Enzyme-linked immunosorbent assays

Sera from patients infected with P. vivax were analyzed for the presence of antigen-specific antibodies using 96-well plates coated overnight at 4°C with 0.5 μg/ml per well purified MLC chimeric recombinant protein dissolved in phosphate buffer saline (PBS), pH 7.4. Patient serum samples were diluted 1:100 (v/v) in blocking buffer (0.25% PBS-Tween 20 with 1% bovine serum albumin, pH 7.4) added to the plates and incubated for 1 h. After washing the wells with a 0.05% PBS-Tween 20 solution three times, plates were incubated with peroxidase-conjugated goat anti-human IgG secondary antibody diluted 1:1,000 (v/v, Sigma). For color development, 100 μL of 2.2'-azino-di-(3-ethyl-benzthiozoline-6-sulfonic acid) (ABTS) peroxidase substrate (Kirkegaard & Perry Laboratories, Gaithersburg, MD, USA) was added to each well and incubated at room temperature for 30 min. The absorbance of the mixture was measured at 405 nm (Molecular Devices, Sunnyvale, CA, USA). The cut-off value was taken as the mean ± 2 standard deviations of the negative samples.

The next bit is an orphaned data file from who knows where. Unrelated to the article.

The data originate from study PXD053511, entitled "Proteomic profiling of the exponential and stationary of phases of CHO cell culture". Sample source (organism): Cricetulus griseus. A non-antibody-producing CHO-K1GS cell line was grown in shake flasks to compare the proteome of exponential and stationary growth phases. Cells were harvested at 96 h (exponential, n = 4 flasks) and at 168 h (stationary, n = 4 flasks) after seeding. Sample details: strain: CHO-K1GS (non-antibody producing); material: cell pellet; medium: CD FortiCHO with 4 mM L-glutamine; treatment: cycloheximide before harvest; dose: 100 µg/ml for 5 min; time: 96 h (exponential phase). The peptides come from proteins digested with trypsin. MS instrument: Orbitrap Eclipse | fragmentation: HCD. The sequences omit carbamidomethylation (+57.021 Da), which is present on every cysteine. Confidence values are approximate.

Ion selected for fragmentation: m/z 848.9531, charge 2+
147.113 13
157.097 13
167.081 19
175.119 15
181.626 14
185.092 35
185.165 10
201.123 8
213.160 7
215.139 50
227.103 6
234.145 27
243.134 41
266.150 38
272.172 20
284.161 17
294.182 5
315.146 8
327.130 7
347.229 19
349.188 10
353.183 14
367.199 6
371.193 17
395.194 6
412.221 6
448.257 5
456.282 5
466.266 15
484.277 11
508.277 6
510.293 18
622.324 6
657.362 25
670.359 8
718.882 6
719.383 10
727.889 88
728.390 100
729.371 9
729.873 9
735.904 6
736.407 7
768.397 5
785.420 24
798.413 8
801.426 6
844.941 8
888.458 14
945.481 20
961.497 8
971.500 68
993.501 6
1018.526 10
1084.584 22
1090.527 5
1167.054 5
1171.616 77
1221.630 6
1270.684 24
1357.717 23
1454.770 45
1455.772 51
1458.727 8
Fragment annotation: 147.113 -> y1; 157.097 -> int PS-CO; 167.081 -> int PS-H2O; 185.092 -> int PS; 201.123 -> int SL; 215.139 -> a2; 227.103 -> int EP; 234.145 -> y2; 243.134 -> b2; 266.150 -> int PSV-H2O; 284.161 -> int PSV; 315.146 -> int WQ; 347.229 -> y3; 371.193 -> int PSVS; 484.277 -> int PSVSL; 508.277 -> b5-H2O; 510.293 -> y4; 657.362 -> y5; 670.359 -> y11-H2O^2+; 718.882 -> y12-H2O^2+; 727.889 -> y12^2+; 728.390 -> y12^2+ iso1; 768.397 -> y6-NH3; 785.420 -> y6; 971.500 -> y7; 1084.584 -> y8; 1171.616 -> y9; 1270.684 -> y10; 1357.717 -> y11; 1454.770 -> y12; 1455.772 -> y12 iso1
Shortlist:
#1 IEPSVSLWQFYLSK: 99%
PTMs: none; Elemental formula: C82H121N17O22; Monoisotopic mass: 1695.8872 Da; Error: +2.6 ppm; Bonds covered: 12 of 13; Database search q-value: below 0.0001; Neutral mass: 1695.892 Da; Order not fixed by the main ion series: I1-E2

Cytokine and immunoglobulin assays